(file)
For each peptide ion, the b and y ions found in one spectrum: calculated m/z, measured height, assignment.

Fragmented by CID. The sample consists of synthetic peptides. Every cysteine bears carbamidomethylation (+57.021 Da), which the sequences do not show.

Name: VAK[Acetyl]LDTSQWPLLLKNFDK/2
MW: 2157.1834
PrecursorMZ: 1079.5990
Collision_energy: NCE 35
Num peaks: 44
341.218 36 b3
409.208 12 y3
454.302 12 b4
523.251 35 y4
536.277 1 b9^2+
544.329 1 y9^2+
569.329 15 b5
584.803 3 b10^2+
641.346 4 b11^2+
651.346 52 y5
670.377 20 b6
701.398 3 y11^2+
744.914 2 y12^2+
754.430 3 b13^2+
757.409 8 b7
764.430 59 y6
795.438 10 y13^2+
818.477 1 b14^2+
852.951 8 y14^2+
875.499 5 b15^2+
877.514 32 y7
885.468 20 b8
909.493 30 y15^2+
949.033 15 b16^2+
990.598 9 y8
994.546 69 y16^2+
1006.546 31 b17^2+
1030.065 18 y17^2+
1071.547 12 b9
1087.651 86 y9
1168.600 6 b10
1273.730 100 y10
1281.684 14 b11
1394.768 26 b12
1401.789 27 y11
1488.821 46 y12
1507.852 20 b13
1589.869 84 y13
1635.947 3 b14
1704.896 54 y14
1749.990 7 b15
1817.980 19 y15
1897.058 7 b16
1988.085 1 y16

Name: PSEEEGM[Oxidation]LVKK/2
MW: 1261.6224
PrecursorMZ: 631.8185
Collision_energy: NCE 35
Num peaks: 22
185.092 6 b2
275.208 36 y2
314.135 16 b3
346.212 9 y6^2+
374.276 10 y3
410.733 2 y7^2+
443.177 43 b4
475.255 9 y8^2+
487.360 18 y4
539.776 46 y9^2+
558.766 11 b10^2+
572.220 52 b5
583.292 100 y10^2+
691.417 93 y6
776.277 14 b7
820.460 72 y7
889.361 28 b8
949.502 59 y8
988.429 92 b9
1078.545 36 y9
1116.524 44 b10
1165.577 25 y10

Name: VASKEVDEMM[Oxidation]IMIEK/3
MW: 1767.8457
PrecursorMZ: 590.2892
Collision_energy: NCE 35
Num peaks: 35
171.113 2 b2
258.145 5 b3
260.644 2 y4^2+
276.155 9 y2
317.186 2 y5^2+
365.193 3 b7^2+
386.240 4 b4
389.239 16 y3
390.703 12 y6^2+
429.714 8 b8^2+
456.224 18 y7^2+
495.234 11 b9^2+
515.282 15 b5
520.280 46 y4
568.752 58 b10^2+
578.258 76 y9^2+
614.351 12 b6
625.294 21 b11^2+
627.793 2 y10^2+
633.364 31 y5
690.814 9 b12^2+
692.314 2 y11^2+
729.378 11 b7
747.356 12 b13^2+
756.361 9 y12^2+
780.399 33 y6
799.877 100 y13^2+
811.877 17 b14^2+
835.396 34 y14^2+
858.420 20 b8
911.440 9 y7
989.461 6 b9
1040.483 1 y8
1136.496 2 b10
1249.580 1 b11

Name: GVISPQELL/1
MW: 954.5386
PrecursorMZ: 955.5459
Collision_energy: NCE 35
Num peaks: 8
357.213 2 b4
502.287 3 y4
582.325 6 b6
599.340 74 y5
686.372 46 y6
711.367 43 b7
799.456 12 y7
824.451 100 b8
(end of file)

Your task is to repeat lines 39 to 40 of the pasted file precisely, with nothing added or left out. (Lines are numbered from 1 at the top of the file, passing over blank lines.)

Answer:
1273.730 100 y10
1281.684 14 b11